Starting from zero three decades ago, China now has the second-strongest Olympic team — and the world's second-biggest economy — trailing only the U.S. on both counts.

The Soviets invested enormous resources in Olympic sports and quickly surpassed the U.S., winning the most medals at every Summer Games from 1956 to 1992, except for 1968, when the Americans edged them.

Five of the world's most populous countries (India, Indonesia, Pakistan, Nigeria and Bangladesh) have more than 2.1 billion people — almost 30% of the world's total — and won just six medals combined in Rio.


4. Can you survive the next heat wave? Depends on the humidity.

In reasonable heat, the human body is very good at maintaining a constant internal temperature of 97 to 99 degrees. When it gets hot outside, our bodies produce sweat; when the sweat evaporates, its transformation from liquid water on your skin to water vapor in the air requires energy. That energy comes from your body’s heat, so as the sweat evaporates, your body cools down.

A dry heat feels comfortable because the evaporation happens so fast that you don’t even notice the sweat on your skin. 

Now suppose you’re in the same amount of heat, but in Palm Beach, where the air is incredibly humid. The air is already holding all the water vapor it can hold. So your sweat stays on your skin, and the heat that the sweat is supposed to remove from your body … stays in your body, and accumulates.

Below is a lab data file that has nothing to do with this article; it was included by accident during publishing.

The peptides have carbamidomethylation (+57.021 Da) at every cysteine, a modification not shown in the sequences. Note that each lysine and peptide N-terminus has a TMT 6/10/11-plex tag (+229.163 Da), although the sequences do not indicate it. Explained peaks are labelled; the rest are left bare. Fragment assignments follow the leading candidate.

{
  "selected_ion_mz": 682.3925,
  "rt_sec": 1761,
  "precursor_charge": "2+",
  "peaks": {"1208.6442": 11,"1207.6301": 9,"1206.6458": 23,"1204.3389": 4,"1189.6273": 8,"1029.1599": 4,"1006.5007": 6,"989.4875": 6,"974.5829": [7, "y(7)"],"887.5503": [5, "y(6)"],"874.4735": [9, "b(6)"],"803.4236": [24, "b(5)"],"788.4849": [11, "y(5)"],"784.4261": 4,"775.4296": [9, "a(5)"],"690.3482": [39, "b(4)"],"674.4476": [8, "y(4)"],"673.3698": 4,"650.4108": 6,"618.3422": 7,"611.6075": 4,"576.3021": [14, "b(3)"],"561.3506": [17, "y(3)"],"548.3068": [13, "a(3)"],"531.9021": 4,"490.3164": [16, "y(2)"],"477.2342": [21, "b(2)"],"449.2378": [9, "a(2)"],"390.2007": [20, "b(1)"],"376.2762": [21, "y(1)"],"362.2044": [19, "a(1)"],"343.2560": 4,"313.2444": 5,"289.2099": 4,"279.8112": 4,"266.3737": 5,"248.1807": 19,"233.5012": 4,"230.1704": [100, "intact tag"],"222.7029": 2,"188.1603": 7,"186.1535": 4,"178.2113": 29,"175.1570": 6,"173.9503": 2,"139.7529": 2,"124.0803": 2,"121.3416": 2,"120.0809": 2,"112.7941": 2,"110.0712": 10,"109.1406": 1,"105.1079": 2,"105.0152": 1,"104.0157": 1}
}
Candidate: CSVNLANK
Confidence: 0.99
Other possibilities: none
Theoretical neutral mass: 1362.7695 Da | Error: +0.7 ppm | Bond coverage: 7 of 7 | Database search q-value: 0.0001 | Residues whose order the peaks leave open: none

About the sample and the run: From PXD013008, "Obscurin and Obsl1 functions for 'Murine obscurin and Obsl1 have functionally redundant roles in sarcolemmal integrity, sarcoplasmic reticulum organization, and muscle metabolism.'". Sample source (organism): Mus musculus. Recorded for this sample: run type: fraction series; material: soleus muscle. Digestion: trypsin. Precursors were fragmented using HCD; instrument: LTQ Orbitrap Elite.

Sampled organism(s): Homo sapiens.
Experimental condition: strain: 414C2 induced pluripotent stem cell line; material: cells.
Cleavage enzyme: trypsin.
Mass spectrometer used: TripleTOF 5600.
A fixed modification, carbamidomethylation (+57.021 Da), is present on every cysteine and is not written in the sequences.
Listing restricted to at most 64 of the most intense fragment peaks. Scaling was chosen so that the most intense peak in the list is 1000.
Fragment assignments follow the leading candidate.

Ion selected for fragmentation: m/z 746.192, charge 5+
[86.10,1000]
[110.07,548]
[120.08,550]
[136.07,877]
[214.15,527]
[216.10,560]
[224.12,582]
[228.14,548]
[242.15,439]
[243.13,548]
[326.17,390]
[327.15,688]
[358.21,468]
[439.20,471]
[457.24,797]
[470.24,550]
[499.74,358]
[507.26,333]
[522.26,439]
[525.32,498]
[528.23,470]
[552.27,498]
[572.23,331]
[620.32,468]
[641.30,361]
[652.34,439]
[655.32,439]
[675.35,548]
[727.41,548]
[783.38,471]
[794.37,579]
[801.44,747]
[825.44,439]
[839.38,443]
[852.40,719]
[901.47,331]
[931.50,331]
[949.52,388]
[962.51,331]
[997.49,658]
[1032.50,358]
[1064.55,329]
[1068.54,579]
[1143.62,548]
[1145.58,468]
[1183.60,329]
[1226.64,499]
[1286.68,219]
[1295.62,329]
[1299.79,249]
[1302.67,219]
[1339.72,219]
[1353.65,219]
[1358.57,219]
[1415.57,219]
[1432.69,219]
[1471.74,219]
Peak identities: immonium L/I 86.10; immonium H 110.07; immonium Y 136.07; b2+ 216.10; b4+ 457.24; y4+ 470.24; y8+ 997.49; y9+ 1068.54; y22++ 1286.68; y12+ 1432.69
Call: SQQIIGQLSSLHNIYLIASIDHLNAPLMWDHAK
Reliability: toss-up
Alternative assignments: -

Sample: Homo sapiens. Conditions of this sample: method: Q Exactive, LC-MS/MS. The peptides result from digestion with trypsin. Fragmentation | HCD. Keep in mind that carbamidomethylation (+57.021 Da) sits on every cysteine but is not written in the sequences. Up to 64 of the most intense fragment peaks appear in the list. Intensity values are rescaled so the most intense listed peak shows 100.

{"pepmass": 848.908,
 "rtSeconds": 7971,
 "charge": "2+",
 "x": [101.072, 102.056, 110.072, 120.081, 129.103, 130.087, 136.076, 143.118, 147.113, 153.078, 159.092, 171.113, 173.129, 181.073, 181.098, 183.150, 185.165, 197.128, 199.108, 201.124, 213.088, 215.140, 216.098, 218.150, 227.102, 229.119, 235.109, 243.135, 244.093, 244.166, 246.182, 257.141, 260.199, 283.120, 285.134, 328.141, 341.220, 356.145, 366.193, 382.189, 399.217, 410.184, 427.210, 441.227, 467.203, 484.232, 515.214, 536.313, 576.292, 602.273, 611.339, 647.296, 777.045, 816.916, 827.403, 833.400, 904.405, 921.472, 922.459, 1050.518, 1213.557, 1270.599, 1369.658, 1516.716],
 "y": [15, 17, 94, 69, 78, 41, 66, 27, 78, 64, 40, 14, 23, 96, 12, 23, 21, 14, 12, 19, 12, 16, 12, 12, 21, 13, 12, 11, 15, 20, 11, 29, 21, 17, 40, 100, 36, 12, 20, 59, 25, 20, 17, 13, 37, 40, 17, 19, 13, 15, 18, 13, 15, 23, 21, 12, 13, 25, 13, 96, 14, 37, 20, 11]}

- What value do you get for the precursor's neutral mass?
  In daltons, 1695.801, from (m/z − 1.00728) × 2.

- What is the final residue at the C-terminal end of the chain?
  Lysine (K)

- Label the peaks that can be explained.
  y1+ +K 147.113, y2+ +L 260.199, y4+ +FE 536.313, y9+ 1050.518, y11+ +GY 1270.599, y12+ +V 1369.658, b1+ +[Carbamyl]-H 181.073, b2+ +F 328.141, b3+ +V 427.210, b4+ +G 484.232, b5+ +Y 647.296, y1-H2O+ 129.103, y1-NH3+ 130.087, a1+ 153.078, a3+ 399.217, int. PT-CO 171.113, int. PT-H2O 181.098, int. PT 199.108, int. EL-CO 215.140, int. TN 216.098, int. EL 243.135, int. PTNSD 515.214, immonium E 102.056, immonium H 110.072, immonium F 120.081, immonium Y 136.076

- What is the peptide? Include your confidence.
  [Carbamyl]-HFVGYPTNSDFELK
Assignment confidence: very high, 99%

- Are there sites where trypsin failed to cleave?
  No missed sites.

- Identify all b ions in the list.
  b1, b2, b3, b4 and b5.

Your body has lost its ability to shed heat, and so your core temperature starts creeping up to approach the temperature of the air around you. Let the process go on long enough, and body temperature rises from comfortable 98 to deadly 108.


5. How would we invest if we knew precisely what would happen in the future?

Suppose that our crystal ball had told us on December 31, 1999 that, for the next 11 1/2 years through July of 2011, the US Consumer Price Index (CPI) would rise at an average annual rate of 2.5%. Would we have expected the price of gold to rise by 465% while the inflation-adjusted S&P 500 fell by almost 32% over the same period?

Market veterans remember the 1973-1974 bear market when the DJIA's earnings rose 50% while the Dow dropped almost 50% in price, or the '87 crash during which stocks plunged 43% even when earnings hadn't missed a beat. In 1999, when the stocks of companies that actually made money declined 2%, profitless tech startups soared 82%.

In 2016, Brazil's senior leadership has been embroiled in a vast corruption scandal, President Dilma Rousseff's powers have been suspended due to impeachment proceedings, Finance Minister Joaquim Levy has been forced to resign, and inflation is in double digits. Brazil suffered its worst GDP contraction since 1990. Who would have predicted that EWZ, the Brazil iShares ETF, would be up nearly 60% year to date?

Even if we had a crystal ball, the investment implications of future events and conditions are unknowable. That is why we must diversify.